Lesson 3- "Types of Images"

Lesson Objective: Students will learn about different types of images, and the size of these images.



Lesson vocabulary
GIF, JPEG, Resolution, DPI, Compression,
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Image types

Current web browsers support two different image types, GIF and JPEG. There are certain advantages to using one type over the other, the differences or significant enough be aware of them, but not significant enough to ever go to great lengths to change from one format to the other. Here are the differences:

GIF (Graphic Interchange Format) -- A common format for image files, especially suitable for images containing large areas of the same color. GIF format files of simple images are often smaller than the same file would be if stored in JPEG format, but GIF format does not store photographic images as well as JPEG.

a GIF image
a "GIF"

JPEG or JPG ( Joint Photographic Experts Group) --File format for full-color and black-and-white graphic images. JPEG images allow for more colors than GIF images but are usually larger in size.

a JPEG image
a "JPEG" or "JPG"


By right clicking on an image, and scrolling down to properties, you can check both the file size, dimensions and type. Check the properties of each of the two files above and compare theses three things to see which graphic is bigger.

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Resolution and File Sizes

Many digital cameras have resolution settings such as "Large", "Medium", or "Small". Check your manual to determine the specific resolutions these terms represent. Depending on the type and quality of camera, the resolution settings can range from 72 dpi (dots per inch) to 300 dpi. If you are going to view an image on a computer monitor (ex: you are using the image in a web page), then 72 dpi is acceptable. If the image is going to be printed out, you probably want the 300 dpi resolution.

Below is a table which compares the file sizes of digital photographs taken at different resolutions and compressions.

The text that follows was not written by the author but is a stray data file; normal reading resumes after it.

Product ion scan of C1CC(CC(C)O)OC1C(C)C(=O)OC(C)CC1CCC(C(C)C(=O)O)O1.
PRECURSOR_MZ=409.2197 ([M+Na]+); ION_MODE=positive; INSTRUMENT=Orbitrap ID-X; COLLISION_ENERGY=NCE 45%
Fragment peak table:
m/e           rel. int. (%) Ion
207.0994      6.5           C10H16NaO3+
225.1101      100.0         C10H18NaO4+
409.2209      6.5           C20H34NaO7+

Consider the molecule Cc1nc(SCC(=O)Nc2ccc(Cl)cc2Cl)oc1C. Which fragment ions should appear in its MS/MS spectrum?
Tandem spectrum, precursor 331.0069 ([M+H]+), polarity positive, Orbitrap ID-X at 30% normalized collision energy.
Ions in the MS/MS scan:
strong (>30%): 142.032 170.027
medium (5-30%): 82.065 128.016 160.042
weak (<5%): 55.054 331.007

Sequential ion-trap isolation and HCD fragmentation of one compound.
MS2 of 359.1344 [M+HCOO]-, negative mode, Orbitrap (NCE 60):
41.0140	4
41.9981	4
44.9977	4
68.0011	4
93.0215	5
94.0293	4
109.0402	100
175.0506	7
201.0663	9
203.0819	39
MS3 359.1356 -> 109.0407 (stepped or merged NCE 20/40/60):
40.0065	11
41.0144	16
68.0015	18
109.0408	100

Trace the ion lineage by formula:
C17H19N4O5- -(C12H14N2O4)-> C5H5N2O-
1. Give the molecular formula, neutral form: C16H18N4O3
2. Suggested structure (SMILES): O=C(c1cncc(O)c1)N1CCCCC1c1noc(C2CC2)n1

Resolution
Compression
Superfine
Fine
Normal
L (2048 x 1536)
1722 KB
943KB
468 KB
M (1024 x 768)
591 KB
329 KB
174 KB
S (640 x 480)
273 KB
156 KB
88 KB

The two pictures below were taken at the same resolution but with different compressions. You cannot tell by looking at the photographs which is bigger, because the maximum resolution of the screen is 72 dpi. If you right-click on the pictures and go to the properties tab, you can tell which has the higher resolution by observing the file size.

A high resolution image
A low resolution image

You will probably notice that the picture on the left was shot under high resolution and the picture on the right was shot under medium resolution.

If you are planning to use these images in a website or a PowerPoint presentation, consider the following:

  • Keep your graphics as small as possible while still conveying the message that you want the graphic to convey
  • Make sure that your graphic is not more than 72 DPI.
  • If you are given the option, save photo quality images s JPEG's and line art as GIF's. If you aren't given the choice, save them as either.
  • Don't confuse image dimensions with file size.
  • The dimensions of an image are the physical measurements of that image (3 inches by five inches, or 300 pixels by 500 pixels).
  • The file size of an image is the amount of memory that the image takes up on your hard drive. (This also affects the speed in which the image is downloaded by your browser.)


Tip!!!

If you plan on using lot of graphics, it is good idea to become familiar with a graphic editing program. Such a program will help you to create, edit, and resize your graphics. Fireworks is an excellent program. Photoshop is another high end graphic editing program which you may have in your school. Paint Shop Pro would be an excellent third option.

 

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Last Modified: Tuesday, July 8, 2003 1:40 PM